The Celtic punk community is mourning a pioneer.
Shane MacGowan, frontman of English-Irish rock band The Pogues, has died, his family confirmed. He was 65.
"It is with the deepest sorrow and heaviest of hearts that we announce the passing of our most beautiful, darling and dearly beloved Shane MacGowan," his wife, Victoria Mary Clarke, sister Siobhan MacGowan and father Maurice MacGowan, said in a joint statement posted to the band's Instagram Nov. 30. "Shane died peacefully at 3am this morning (30 November, 2023) with his wife Victoria and family by his side."
Prior to his death, MacGowan had spent several months in a Dublin hospital after being diagnosed with viral encephalitis in late 2022, according to the Associated Press. He was discharged last week.
Clarke also shared her own emotional tribute with an old photo of her husband on her social media, calling the singer the "most beautiful soul."
"I am blessed beyond words to have met him and to have loved him and to have been so endlessly and unconditionally loved by him," she wrote on her Instagram alongside photos of MacGowan over the years, and to have had so many years of life and love and joy and fun and laughter and so many adventures. "There's no way to describe the loss that I am feeling and the longing for just one more of his smiles that lit up my world."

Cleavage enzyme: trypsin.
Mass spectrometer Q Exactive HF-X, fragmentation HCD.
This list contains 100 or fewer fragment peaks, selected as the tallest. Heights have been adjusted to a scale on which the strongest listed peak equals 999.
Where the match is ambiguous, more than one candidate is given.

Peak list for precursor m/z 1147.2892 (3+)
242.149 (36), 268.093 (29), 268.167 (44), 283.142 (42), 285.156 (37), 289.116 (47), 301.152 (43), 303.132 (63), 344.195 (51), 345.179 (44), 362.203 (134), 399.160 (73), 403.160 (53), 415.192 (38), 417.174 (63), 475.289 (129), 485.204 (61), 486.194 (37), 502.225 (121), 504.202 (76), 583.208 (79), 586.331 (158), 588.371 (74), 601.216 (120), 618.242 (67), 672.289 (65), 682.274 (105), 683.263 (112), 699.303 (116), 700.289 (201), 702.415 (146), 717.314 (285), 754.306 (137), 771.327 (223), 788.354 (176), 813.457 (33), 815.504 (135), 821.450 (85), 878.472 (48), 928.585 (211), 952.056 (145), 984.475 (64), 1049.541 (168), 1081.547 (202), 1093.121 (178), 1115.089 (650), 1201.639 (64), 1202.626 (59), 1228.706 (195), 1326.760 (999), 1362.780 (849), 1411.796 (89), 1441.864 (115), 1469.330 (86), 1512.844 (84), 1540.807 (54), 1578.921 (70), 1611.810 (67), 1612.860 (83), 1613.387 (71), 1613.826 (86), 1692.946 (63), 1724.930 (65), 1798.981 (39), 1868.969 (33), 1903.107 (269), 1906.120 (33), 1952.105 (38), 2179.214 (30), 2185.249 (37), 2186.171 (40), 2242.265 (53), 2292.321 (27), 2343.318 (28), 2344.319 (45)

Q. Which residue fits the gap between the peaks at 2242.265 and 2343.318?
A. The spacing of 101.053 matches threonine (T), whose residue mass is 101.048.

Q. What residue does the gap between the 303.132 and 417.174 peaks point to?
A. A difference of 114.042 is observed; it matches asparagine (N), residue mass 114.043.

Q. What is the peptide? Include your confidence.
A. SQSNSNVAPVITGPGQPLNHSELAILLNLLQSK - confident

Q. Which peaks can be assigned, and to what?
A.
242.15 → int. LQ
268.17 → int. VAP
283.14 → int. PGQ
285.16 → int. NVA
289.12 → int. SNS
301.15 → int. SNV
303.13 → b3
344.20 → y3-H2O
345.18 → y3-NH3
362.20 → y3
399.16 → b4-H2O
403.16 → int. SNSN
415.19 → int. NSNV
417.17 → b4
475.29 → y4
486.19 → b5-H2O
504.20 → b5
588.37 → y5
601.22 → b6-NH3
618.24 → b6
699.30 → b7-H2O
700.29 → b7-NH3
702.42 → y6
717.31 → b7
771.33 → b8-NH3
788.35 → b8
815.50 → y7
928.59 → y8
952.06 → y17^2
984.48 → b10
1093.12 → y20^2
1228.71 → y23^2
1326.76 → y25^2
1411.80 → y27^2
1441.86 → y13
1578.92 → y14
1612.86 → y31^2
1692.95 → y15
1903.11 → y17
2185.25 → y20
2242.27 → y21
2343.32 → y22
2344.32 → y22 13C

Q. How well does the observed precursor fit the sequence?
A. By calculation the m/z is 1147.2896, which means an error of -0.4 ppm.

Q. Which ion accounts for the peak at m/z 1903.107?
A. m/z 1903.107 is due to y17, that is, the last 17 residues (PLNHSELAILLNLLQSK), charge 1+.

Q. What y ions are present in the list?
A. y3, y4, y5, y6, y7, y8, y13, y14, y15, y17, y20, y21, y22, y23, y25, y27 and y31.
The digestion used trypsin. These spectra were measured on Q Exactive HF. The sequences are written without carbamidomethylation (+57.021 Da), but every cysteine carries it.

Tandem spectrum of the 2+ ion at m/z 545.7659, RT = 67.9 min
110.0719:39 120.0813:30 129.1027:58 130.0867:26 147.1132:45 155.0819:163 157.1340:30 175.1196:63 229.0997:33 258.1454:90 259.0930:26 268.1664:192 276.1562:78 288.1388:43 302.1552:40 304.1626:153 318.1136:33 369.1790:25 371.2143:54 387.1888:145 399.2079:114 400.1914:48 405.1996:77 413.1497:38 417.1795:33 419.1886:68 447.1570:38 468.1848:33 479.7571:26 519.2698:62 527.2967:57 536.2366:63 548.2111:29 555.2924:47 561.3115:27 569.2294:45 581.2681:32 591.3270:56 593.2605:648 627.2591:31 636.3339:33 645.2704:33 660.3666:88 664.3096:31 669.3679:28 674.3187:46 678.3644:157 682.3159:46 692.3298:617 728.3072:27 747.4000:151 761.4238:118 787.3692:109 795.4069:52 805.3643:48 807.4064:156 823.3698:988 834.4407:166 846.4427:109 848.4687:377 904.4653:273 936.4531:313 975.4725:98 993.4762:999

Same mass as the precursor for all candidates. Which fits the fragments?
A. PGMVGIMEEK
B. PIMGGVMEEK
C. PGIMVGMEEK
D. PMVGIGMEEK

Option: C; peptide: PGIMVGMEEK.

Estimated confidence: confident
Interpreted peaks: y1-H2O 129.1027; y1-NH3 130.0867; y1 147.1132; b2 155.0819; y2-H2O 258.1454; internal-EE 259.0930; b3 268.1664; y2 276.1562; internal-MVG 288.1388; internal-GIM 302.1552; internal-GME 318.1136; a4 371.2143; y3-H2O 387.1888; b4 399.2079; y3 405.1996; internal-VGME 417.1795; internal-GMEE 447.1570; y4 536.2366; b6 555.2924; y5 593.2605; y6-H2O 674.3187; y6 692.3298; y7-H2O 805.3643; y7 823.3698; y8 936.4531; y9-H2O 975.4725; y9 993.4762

The journalist, who tied the knot with MacGowan in 2018 after more than 35 years together, added, "You gave so much joy to so many people with your heart and soul and your music. You will live in my heart forever."
MacGowan was born in 1957 in England to Irish parents. He spent his early years in rural Ireland before his family moved back to London, but his Irish heritage remained a major source of inspiration for his work, the BBC reported.
The singer first joined the band Nipple Erectors, later known as The Nips, in the mid-‘70s before forming The Pogues with musicians Jem Finer and Spider Stacey in 1982.
The band, best known for their 1987 Christmas song "Fairytale of New York" with Kristy MacColl, pioneered the Celtic Rock genre by blending rock ‘n' roll with traditional Irish folk music.
However, over the years MacGowan struggled with drug and alcohol addiction and was eventually ousted from the band in 1991. While he went on to form the group Shane MacGowan and the Popes, he later reunited with The Pogues, which formally disbanded in 2014, in the early 2000s.
"I wanted to make pure music that could be from any time," he wrote in his 2001 memoir A Drink with Shane MacGowan, "to make time irrelevant, to make generations and decades irrelevant."